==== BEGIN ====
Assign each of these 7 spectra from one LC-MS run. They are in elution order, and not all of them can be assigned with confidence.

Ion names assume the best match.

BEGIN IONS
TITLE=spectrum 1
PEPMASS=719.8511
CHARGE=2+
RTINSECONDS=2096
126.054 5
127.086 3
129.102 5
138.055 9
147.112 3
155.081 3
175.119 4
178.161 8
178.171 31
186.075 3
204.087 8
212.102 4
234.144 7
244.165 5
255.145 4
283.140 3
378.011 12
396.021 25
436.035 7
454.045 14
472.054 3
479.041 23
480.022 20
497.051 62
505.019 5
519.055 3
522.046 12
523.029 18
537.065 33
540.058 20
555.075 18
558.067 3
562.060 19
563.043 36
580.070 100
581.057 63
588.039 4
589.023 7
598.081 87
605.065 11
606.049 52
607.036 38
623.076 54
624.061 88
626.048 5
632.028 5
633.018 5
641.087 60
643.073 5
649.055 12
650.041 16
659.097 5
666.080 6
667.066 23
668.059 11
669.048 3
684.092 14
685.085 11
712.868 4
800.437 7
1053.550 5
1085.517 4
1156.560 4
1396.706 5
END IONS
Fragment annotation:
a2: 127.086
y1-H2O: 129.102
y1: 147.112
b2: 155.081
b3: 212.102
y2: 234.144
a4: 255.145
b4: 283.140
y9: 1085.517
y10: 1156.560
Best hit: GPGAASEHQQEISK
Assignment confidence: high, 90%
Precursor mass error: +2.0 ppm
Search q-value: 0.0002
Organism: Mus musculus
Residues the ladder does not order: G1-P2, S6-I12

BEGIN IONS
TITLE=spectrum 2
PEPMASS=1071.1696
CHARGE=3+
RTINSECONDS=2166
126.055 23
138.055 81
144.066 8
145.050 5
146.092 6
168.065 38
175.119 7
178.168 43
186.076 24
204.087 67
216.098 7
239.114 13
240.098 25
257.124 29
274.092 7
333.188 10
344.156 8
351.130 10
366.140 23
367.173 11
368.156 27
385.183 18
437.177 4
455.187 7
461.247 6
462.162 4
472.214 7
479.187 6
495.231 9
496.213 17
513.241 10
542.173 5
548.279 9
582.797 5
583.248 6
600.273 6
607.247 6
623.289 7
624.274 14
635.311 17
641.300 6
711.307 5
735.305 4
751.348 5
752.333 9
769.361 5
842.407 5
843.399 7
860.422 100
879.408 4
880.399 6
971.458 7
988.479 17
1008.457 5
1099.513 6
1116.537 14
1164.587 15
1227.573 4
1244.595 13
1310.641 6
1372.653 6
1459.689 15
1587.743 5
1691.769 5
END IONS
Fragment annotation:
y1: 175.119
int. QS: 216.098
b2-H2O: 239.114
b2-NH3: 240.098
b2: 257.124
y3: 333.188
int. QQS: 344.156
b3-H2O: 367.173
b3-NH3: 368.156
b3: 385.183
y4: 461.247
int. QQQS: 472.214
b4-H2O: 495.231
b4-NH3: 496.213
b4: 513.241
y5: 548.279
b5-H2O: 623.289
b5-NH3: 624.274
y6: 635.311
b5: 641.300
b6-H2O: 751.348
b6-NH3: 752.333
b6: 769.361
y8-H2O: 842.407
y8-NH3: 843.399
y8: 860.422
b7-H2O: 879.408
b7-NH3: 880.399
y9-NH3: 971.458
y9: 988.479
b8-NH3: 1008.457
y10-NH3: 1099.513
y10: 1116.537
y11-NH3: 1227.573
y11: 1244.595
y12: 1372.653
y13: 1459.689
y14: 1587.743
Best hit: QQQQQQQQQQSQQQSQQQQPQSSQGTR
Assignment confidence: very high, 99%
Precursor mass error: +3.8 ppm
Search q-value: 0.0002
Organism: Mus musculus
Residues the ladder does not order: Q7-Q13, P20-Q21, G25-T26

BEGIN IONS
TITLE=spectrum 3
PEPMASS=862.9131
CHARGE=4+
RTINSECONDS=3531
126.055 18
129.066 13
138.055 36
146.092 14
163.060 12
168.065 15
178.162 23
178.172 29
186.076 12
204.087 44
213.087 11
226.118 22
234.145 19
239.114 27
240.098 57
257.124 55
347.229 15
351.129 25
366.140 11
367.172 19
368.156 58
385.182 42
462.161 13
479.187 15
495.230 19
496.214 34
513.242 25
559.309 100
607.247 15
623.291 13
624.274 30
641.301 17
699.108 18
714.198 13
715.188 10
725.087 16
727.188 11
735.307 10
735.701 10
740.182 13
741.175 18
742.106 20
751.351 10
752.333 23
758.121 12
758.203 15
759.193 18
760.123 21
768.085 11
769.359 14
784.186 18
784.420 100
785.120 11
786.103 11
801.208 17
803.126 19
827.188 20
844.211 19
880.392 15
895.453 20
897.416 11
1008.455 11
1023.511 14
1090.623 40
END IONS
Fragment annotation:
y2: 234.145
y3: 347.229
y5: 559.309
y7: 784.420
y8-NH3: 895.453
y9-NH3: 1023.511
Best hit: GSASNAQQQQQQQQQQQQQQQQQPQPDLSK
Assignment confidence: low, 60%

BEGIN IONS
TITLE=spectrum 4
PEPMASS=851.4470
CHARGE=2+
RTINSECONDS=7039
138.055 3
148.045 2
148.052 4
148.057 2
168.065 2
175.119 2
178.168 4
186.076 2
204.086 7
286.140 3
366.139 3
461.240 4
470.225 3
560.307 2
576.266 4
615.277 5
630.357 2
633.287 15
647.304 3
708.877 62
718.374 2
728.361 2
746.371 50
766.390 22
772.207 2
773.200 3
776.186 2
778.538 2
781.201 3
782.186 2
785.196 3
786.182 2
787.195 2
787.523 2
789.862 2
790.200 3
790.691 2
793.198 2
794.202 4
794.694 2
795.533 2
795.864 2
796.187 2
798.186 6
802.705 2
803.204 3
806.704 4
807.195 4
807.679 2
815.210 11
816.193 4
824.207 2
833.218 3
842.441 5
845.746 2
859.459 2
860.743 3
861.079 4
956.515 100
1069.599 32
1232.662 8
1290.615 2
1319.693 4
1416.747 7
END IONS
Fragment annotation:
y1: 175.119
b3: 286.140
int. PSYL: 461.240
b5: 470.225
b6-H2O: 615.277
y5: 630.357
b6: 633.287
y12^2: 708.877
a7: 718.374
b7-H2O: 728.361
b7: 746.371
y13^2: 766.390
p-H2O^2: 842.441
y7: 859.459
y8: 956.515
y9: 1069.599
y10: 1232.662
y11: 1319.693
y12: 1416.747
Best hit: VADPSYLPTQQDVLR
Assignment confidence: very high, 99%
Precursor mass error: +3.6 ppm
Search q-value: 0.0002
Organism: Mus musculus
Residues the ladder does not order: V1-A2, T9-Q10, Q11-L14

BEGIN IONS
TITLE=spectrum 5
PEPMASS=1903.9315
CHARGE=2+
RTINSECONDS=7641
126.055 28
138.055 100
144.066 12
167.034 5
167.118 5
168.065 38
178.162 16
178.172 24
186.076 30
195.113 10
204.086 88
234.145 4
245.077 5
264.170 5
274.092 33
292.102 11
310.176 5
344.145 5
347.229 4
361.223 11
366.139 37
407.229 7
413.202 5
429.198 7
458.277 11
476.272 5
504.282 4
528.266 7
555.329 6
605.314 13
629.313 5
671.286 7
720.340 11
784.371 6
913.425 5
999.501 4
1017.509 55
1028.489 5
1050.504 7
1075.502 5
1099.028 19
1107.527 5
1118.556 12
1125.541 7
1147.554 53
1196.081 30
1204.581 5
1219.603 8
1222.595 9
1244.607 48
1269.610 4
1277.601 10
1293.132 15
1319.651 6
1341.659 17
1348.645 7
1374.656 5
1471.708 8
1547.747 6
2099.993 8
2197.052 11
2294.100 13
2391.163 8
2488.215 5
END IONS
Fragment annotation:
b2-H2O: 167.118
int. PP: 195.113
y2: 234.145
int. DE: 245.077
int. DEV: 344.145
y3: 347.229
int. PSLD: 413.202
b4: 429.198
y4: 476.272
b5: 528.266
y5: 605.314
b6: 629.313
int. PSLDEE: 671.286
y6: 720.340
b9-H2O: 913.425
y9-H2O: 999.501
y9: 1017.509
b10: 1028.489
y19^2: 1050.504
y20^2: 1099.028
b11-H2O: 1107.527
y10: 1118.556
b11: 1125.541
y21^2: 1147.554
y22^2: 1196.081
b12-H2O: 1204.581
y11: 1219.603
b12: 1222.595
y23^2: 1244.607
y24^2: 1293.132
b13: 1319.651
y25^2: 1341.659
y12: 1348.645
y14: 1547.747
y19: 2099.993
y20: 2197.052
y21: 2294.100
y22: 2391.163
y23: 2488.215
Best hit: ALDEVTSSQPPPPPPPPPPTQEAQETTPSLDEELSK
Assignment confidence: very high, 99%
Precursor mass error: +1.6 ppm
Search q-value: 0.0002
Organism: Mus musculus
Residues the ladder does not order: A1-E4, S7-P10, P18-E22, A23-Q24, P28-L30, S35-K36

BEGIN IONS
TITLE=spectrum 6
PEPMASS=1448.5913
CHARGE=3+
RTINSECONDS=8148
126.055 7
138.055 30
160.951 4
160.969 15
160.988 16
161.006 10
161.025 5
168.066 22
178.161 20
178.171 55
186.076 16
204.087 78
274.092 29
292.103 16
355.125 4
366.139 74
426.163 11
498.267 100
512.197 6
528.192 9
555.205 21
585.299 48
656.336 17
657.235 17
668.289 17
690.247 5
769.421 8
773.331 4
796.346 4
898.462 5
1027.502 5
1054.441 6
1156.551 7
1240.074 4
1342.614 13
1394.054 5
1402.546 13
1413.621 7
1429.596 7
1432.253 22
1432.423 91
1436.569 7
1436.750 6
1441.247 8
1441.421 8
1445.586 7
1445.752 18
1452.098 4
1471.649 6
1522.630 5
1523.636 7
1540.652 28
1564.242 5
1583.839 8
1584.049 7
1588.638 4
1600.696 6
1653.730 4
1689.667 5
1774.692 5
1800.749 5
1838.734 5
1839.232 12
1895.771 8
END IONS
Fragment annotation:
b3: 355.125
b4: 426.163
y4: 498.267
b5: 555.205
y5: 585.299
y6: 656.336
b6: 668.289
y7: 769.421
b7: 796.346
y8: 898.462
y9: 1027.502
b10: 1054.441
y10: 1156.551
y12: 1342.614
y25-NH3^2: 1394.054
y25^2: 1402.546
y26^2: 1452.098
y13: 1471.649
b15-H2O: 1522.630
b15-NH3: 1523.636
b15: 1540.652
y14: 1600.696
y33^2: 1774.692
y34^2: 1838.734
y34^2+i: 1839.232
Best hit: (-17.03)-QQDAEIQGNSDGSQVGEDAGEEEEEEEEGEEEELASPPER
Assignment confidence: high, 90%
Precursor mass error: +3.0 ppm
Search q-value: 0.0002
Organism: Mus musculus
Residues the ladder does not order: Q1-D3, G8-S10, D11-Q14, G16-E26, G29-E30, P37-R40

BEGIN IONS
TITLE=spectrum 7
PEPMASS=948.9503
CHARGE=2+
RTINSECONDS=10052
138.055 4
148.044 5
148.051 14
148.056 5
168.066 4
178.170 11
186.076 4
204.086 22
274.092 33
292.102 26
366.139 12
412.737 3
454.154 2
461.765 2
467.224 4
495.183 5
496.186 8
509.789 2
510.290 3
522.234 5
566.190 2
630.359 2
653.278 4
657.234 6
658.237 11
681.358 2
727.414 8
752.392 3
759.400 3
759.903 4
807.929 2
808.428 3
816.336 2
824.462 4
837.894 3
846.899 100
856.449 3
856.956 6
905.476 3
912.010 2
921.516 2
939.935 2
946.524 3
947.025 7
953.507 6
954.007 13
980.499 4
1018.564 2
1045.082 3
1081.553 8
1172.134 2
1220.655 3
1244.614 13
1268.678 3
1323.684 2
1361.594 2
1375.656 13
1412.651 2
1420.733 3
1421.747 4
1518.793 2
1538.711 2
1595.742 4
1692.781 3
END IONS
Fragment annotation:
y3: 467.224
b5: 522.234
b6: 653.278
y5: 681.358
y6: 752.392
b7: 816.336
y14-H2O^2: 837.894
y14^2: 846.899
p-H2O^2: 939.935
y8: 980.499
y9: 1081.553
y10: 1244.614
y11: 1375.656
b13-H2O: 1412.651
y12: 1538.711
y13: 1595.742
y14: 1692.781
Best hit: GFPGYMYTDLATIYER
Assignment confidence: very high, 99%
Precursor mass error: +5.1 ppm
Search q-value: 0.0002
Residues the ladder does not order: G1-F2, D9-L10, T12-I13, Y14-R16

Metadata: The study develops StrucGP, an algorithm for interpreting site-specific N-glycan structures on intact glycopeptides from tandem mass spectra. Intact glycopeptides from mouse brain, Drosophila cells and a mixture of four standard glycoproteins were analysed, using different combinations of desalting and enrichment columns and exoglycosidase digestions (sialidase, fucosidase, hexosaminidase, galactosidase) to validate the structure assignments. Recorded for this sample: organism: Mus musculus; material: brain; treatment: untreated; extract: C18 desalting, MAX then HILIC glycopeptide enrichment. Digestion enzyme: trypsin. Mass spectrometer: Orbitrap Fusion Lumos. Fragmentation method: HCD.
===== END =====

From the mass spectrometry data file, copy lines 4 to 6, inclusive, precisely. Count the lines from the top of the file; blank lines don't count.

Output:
TITLE=spectrum 1
PEPMASS=719.8511
CHARGE=2+